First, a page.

Saturday, July 22, 2017
[Marin County] Marin IJ Editorial: Grand jury nudges agencies to open their doors
There are quite a few take-aways from the 2016-17 Marin County Civil Grand Jury’s report on governmental transparency.
First, the grand jury has counted 130 separate public agencies — large and tiny — across the county, from the Marin Board of Supervisors to local neighborhood-improvement districts.
Second, the report follows up on the hard work of the 2015-16 grand jury, which graded the websites of these agencies, A to F, and sadly found too many deserved D’s and F’s. Too many public agency websites lacked vital public information such as up-to-date detailed budgets, the terms of elected board members and payroll data, according to the jury’s Consumers Report-type review.
Third, the 2015-16 report’s grades and recommendations made a big difference, compelling, if not shaming, some agencies to dramatically improve their web presence.
The latest report details the progress made by many public agencies, but also turns up the public heat on those that need improvement.
These are assessments presented by the 19-member grand jury, an annual panel of civic-minded residents whose agenda is to improve public service. If the 2015-16 grand jury hadn’t raised these issues, it is doubtful, unfortunately, that many agencies would have made those improvements.
All too often, some agencies tend to treat public information as “for their eyes only” budget numbers, reports or payroll figures. Sometimes, they forget for whom they work and serve. Or they assume the approach: If the public doesn’t ask for it, it doesn’t need it.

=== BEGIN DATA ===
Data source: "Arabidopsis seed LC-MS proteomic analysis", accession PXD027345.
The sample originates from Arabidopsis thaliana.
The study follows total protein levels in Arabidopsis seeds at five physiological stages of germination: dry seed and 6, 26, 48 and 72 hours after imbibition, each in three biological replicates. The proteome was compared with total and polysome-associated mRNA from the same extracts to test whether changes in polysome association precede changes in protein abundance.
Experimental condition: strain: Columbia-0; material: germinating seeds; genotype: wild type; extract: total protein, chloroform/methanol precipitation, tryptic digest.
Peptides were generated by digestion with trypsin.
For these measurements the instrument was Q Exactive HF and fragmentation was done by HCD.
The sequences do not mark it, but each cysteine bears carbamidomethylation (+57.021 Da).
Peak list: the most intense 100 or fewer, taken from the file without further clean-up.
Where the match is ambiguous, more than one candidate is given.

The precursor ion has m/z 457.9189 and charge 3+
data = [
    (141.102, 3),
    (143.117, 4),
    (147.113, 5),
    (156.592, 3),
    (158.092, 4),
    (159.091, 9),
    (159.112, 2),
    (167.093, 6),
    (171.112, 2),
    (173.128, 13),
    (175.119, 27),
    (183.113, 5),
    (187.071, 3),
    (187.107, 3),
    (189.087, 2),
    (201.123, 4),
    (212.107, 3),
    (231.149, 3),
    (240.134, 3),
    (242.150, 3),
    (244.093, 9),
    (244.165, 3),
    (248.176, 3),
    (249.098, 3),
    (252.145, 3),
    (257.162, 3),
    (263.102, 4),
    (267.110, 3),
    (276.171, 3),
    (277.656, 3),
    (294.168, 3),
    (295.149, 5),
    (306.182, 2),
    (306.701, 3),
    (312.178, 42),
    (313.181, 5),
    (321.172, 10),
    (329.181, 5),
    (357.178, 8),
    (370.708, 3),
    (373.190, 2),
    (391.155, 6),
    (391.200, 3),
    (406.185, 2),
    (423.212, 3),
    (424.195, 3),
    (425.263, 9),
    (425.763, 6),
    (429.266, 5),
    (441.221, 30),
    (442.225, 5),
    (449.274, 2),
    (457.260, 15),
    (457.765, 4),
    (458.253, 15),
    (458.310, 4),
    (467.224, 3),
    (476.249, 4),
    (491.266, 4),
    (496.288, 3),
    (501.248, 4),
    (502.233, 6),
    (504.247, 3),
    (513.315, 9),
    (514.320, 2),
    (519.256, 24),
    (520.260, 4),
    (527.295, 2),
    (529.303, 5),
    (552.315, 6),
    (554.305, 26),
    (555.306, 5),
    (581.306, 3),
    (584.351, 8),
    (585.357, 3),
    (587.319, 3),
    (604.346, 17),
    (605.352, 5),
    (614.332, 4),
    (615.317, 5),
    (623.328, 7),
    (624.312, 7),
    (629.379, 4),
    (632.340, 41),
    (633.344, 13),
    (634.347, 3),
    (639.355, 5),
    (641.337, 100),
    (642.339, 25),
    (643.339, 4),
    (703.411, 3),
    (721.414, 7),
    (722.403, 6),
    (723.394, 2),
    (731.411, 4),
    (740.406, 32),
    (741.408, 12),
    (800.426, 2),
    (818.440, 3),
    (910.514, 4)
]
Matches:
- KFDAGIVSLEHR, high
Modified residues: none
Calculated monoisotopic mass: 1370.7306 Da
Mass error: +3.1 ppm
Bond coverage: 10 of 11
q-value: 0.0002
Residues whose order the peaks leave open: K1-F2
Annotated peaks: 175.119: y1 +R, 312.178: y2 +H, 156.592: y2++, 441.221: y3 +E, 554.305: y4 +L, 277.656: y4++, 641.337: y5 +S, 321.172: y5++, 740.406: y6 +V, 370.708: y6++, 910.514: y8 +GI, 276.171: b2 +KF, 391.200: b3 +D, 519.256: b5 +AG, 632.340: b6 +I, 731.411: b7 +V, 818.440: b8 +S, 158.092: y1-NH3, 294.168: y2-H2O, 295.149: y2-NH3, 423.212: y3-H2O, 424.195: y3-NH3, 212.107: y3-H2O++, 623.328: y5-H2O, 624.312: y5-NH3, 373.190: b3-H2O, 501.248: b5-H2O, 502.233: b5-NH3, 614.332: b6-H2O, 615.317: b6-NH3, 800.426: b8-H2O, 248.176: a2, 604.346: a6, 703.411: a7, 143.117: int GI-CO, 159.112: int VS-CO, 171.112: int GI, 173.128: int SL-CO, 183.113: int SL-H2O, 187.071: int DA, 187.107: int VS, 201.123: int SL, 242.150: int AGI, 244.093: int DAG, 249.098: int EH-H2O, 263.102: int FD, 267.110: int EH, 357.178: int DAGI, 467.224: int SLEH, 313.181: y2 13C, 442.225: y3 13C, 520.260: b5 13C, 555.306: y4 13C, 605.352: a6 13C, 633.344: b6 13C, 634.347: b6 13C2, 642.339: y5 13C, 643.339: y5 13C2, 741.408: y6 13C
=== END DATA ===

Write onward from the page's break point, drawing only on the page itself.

The 2015-16 grand jury report corrected that assumption. The 2016-17 grand jury drove it home with its follow-up.
As it put it in its report, “A transparent website allows for more efficient interaction between the agency and the public and signals that the agency has nothing to hide from the public.”
In addition, with many agencies having reduced their office hours as a result of budget cuts, posting pertinent information online is even more important.
In response, many agencies made significant improvements. Some — such as the Marin Emergency Radio Authority, the Bel Marin Keys Community Services District, the Novato Fire Protection District and the Novato Sanitary District — went from F to an A.
The Sonoma-Marin Area Rail Transit District, for instance, went from a C-minus to an A-minus.
The county government — and many of its iterations such as the flood control district and tiny community agencies — still have a lot of work to do to meet the grand jury’s standards.
Some others continue to lag. The grand jury found there is room for improvement in the online information and services provided by many agencies, among them the Marin City Community Services District, the Marin Healthcare District, the Richardson Bay Sanitary District and the Strawberry Recreation District.
Sometimes, it’s a matter of posting minutes, budgets and contracts.
Neither grand jury reviewed the wide variation of details provided in different agency’s minutes — from nearly useless outlines to verbose accounts — but maybe the next grand jury can take up that task.
The 2016-17 grand jury’s follow-up report is an important reminder to Marin public agencies that their websites should, at least, meet a uniform public standard. That so many have responded positively is an example that improvements can be made if agency leadership believes it is a priority.
The fact that there is still room for improvement should compel the 2017-18 grand jurors to continue to focus on this issue.
July 8, 2017
Marin Independent Journal